How local businesses adapt in the age of social media


Nov. 29, 2017

Carol Schneider of Slinger smiles as she shops with her friend, Kathy Bruch of Oshkosh,
on Tuesday afternoon at Faith and Giggles in Hartford.
John Ehlke/Daily News

The playing field for businesses has rarely been equal, with larger retailers traditionally dominating the advertising and revenue space.

The advent of the internet, however, has made it more even by allowing local businesses to leverage social media to increase revenues and their customer base, providing them with opportunities to challenge the traditional retail corporations on scale that was unthinkable about a decade ago.

“The multitude of social media platforms can be an incredible asset to businesses,” University of Wisconsin-Washington County professor Chris Yogerst said. “With Facebook touting its over one billion users across its platforms, it’s easy to see how social media is a great method of outreach.”

There are several businesses in the area that try to take advantage of the different platforms. Al Jung, who operates Dunn Bros. in West Bend, posts regularly to social media to promote his business.

“For us, we are on Facebook primarily, and then we are on Instagram,” he said. “On Facebook, we have a posting almost every day.”

Jung will vary the content however. On some days he will notify potential customers of deals they plan to offer while at other posts he will highlight various aspects of the area.

“Oftentimes I will do some community things,” he said. “Maybe there is something that is happening over the weekend. Sometimes I will highlight customers if they do something or if they are known for something in the community.”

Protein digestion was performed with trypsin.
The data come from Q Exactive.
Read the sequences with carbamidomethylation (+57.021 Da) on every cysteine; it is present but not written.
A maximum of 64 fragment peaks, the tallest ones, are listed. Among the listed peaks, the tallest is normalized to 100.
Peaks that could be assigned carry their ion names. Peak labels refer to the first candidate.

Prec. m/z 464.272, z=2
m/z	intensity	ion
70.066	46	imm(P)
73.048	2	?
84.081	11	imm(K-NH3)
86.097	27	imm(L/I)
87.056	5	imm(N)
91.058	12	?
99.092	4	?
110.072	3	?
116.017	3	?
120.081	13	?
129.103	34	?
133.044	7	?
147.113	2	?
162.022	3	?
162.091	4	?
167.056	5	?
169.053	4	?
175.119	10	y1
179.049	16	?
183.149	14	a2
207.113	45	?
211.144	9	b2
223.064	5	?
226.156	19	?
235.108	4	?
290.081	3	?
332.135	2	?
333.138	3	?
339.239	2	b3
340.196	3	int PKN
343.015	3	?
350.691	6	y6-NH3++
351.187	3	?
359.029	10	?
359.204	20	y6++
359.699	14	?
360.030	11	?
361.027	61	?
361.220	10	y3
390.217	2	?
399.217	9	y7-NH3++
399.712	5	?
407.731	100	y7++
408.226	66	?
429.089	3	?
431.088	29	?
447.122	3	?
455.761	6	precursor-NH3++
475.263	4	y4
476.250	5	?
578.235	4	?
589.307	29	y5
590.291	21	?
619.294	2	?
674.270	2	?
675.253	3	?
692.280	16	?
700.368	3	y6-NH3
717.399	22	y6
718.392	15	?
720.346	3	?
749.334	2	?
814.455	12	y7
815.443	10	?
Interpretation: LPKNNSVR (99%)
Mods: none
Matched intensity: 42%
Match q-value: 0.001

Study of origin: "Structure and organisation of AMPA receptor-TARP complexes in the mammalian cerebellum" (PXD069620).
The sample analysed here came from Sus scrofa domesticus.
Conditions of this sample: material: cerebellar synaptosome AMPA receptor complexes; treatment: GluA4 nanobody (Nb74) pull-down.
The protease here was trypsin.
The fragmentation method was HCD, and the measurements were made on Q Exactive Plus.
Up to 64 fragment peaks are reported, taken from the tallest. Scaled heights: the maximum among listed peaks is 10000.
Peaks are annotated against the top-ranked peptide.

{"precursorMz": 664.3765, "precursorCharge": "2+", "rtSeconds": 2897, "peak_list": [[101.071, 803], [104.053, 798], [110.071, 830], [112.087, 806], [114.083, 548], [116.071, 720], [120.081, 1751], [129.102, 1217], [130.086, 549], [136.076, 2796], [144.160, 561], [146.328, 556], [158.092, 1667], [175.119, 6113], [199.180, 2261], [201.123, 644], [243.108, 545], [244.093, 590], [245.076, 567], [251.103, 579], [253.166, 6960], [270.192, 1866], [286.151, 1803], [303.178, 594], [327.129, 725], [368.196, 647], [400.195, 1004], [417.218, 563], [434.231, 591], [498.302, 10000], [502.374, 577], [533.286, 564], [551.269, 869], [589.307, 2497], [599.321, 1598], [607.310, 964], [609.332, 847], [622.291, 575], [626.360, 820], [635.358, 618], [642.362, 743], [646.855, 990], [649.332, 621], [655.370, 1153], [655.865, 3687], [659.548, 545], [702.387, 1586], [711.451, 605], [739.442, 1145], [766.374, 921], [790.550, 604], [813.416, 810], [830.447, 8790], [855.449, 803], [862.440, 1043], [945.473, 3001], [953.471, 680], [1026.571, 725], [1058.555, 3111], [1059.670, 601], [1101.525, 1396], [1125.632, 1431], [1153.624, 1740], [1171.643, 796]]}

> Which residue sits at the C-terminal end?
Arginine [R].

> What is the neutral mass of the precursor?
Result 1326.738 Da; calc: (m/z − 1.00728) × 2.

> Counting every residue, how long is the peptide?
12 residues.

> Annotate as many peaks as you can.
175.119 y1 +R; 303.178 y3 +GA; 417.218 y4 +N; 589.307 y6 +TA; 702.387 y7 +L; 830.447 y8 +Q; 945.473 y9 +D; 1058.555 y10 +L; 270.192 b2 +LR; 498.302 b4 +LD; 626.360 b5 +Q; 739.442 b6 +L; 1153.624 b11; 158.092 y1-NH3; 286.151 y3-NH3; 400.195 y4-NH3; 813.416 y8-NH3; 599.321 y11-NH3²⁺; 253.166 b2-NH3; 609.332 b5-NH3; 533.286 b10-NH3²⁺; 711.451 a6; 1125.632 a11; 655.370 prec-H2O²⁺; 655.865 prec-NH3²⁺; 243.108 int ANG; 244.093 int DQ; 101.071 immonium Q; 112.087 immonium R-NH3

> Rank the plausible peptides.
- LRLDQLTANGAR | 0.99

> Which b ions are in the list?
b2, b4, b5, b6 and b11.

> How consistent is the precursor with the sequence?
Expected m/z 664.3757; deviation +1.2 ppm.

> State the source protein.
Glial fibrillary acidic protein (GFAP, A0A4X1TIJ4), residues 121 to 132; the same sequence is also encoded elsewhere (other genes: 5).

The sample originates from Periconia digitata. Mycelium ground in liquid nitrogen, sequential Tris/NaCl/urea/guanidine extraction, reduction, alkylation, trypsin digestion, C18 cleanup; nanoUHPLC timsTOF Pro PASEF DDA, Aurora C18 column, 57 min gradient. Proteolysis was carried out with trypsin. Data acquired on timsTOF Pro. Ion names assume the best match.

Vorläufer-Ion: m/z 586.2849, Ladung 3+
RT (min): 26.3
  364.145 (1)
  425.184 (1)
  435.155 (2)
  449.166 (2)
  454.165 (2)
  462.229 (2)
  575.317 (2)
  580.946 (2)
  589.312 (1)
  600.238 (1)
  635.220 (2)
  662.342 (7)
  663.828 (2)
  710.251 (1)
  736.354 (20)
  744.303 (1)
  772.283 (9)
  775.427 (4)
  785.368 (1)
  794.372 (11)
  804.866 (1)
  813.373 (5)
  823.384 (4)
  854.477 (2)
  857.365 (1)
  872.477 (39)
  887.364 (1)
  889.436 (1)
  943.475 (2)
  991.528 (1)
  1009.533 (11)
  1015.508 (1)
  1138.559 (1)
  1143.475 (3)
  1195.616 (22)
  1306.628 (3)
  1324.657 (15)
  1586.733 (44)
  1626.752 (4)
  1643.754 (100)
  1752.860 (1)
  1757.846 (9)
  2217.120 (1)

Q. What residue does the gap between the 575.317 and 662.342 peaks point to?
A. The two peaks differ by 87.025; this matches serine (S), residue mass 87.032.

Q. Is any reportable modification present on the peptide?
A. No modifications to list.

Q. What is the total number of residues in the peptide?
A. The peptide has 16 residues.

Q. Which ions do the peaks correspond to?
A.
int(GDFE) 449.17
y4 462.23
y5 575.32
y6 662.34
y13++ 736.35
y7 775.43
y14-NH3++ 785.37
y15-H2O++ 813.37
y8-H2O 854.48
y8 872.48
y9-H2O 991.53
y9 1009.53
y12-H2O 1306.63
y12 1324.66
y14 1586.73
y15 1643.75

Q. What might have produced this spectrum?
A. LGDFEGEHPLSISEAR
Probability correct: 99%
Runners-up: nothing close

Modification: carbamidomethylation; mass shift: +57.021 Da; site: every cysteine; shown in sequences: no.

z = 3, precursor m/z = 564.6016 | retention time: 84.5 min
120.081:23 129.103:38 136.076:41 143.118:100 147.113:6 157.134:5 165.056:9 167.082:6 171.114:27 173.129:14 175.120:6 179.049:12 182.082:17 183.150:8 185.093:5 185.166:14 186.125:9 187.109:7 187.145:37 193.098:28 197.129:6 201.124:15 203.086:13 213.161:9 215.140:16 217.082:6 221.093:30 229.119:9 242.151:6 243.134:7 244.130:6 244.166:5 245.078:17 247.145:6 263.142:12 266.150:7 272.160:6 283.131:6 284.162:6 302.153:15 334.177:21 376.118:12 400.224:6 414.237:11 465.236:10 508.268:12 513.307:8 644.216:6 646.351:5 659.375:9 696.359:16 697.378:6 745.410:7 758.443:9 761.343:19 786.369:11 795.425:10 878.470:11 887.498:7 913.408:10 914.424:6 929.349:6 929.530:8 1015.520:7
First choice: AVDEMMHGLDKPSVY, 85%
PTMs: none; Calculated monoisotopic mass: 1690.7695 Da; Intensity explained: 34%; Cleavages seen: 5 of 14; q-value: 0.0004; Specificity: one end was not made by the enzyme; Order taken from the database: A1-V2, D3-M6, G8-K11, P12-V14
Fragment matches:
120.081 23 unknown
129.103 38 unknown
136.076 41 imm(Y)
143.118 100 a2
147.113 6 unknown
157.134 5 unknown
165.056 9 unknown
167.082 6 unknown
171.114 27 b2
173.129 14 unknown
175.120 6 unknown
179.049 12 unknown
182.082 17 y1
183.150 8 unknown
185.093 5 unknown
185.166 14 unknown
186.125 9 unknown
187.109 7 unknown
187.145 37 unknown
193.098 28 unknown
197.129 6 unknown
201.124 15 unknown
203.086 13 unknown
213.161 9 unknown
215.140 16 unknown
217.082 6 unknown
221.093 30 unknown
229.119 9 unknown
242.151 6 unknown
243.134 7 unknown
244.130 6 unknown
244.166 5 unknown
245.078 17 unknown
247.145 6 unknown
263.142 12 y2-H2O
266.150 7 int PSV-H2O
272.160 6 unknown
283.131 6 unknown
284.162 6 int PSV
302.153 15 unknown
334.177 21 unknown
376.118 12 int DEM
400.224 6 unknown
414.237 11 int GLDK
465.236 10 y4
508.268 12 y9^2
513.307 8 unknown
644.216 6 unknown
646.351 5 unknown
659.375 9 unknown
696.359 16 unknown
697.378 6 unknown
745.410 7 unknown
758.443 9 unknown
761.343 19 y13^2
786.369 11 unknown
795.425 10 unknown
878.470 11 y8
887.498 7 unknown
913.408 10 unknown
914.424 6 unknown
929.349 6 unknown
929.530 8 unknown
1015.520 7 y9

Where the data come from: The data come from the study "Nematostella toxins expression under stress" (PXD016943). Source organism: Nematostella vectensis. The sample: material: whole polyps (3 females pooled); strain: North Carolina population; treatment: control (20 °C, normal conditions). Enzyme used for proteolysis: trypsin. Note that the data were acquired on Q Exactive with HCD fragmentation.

It can also be a branding tool.

“Social media is a cost-effective way to not only reach out to your customers/followers/partners but is a useful way to get immediate feedback,” Yogerst said. “This allows the company to constantly research their followers, engage with them, and customize messages accordingly.”

Jason Nix and Wendy Smith operate Faith & Giggles, a gift shop in Hartford where they inspirational and religious items that customers can give as holiday or everyday gifts. They use social media to communicate regularly with their customers.

“I feel like it can express our personality so much better than anything because we can show our product, we can show what we are all about, particularly comic relief,” Wendy said. “We can show our humorous side, our compassionate side. It is so interactive. We are able to interact with people.”

There is also a drawback to social media because it creates an environment that magnifies mistakes.

“Part of the problem is the knee-jerk immediacy that all social media encourages,” Yogerst said. “If something posted on social media strikes the wrong nerve, some people cannot just scroll past. Instead, they need to create a hashtag-fueled movement to destroy the company or person responsible.”

To address this, businesses must be careful what they post and how they communicate with the public to ensure they are putting forward the best perception of themselves.